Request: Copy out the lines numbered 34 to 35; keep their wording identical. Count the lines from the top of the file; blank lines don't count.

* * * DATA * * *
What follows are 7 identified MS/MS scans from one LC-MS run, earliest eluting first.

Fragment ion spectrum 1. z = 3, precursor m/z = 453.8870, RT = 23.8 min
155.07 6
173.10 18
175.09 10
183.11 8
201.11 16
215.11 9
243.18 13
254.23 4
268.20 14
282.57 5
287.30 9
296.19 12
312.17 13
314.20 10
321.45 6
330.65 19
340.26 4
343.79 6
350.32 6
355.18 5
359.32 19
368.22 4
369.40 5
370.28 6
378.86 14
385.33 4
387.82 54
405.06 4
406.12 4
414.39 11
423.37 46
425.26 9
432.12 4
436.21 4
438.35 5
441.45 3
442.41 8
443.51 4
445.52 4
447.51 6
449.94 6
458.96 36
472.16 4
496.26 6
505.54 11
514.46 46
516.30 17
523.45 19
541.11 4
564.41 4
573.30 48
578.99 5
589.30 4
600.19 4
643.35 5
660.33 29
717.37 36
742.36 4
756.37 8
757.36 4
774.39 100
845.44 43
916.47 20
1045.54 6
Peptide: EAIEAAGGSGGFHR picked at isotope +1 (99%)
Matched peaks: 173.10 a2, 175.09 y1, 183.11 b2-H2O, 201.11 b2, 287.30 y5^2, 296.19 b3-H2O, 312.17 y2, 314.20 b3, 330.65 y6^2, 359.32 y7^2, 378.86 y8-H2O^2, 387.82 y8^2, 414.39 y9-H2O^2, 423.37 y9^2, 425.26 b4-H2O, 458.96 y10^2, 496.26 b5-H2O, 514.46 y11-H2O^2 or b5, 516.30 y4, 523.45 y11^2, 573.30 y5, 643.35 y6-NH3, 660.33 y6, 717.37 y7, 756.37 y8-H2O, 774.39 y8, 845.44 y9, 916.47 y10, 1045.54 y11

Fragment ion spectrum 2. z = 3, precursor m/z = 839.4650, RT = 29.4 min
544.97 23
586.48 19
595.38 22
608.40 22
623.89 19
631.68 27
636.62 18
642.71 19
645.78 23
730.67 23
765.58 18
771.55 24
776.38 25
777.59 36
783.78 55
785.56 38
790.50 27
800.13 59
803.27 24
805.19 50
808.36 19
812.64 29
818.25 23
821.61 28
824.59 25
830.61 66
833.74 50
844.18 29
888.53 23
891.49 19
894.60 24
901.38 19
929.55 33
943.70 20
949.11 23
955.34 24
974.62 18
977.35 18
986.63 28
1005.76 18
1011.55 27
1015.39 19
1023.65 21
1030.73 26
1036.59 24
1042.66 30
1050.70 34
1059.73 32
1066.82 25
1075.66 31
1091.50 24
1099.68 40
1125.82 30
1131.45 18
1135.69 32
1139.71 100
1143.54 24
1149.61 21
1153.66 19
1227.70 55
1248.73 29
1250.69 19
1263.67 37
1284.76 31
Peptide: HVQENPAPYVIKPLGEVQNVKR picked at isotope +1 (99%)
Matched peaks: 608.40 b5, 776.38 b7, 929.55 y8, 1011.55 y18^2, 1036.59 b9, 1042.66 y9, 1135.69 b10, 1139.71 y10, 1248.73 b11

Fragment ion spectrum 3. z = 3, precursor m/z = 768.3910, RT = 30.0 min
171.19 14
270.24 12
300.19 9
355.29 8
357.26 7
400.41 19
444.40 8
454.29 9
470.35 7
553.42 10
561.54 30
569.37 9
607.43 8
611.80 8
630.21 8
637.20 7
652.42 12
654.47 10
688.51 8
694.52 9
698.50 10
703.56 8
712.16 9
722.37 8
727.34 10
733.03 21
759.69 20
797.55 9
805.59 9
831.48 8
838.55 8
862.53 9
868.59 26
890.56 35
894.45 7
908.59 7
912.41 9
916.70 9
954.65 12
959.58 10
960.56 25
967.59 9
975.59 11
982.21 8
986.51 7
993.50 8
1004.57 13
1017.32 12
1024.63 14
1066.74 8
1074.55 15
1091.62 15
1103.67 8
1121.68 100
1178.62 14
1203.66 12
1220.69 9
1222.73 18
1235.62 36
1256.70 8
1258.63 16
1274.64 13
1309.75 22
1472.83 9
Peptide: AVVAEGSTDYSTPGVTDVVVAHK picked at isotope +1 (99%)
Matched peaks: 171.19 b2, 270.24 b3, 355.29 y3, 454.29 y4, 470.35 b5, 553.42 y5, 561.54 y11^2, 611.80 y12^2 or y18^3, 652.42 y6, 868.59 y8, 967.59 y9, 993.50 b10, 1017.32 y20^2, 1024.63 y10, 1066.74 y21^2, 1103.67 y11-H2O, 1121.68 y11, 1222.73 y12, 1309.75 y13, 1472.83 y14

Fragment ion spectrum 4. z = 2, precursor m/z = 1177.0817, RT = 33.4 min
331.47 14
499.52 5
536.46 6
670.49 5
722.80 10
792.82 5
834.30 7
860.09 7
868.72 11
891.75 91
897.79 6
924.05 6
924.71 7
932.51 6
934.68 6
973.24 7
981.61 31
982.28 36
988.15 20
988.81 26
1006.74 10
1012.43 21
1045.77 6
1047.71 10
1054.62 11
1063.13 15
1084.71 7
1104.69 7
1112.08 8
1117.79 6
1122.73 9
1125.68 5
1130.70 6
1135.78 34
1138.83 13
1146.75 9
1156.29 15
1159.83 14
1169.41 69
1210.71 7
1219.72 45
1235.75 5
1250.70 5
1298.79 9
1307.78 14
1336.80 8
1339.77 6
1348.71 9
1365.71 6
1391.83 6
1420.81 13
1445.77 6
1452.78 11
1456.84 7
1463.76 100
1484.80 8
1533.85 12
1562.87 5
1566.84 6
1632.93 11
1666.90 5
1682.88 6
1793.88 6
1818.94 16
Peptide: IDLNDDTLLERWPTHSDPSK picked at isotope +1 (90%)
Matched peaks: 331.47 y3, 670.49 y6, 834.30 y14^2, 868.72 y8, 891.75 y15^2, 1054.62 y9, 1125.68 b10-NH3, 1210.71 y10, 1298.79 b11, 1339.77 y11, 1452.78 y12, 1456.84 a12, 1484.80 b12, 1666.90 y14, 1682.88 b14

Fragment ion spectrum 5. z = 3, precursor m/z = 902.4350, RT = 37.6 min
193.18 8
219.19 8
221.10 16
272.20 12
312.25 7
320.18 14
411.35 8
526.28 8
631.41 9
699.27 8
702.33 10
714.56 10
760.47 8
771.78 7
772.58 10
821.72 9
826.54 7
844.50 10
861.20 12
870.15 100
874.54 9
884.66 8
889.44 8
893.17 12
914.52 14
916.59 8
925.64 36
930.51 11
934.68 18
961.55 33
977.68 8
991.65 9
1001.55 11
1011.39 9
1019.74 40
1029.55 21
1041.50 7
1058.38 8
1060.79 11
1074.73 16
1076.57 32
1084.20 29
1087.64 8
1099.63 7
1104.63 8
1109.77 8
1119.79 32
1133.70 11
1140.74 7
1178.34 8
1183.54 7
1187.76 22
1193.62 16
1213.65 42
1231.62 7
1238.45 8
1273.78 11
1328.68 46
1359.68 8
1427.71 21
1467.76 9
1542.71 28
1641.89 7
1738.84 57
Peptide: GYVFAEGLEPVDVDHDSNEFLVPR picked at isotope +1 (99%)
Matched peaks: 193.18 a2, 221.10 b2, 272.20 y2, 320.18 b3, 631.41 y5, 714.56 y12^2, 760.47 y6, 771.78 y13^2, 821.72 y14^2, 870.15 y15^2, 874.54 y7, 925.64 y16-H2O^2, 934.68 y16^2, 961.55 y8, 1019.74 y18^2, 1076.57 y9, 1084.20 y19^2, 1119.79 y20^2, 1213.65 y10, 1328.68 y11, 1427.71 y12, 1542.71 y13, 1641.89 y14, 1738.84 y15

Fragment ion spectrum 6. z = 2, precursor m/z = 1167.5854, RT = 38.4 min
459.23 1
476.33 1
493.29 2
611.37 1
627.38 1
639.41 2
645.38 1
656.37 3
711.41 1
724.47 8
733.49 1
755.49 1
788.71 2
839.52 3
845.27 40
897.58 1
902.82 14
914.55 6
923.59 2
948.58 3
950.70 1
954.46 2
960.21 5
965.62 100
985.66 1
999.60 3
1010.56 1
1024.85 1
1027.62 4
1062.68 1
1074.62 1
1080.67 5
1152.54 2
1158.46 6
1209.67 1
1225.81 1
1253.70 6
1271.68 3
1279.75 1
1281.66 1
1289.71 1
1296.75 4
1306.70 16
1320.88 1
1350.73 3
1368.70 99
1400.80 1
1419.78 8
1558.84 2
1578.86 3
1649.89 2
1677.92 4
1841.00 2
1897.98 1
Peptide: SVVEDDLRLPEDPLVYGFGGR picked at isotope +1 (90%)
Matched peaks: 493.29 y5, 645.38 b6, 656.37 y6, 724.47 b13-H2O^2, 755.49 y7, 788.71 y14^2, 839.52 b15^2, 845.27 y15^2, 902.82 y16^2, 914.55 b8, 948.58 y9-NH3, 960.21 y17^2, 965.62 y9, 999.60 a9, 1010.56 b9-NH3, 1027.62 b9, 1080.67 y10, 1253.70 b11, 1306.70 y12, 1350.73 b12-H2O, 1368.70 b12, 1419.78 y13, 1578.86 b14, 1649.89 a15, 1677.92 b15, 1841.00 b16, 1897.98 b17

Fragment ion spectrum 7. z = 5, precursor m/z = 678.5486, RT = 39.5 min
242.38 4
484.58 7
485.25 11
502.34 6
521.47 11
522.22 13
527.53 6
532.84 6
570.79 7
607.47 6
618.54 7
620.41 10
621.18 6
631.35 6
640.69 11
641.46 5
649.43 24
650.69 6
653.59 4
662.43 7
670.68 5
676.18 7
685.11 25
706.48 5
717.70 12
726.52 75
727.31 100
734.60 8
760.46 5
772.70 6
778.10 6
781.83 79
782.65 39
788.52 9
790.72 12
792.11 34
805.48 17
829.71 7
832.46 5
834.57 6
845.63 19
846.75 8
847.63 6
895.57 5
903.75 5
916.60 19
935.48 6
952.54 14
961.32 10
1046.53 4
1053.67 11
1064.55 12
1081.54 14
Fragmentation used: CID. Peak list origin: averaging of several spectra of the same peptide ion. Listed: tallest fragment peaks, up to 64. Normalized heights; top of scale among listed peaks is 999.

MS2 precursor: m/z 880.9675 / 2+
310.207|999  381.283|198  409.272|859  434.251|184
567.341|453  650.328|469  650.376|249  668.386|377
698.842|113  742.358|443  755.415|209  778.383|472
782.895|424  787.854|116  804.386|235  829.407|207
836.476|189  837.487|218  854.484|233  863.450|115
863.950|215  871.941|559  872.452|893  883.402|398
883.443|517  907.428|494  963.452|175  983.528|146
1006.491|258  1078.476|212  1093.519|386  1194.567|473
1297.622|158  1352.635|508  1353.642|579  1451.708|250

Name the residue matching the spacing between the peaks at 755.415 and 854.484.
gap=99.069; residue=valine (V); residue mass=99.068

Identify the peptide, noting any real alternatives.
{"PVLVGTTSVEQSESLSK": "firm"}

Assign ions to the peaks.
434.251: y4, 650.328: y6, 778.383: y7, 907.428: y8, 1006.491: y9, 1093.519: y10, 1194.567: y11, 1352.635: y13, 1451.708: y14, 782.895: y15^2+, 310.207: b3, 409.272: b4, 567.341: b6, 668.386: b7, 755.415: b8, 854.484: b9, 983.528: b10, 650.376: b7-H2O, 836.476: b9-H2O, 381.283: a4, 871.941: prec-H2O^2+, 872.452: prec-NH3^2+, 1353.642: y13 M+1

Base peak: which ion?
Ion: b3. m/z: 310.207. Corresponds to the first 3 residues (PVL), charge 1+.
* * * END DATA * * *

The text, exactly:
425.26 9
432.12 4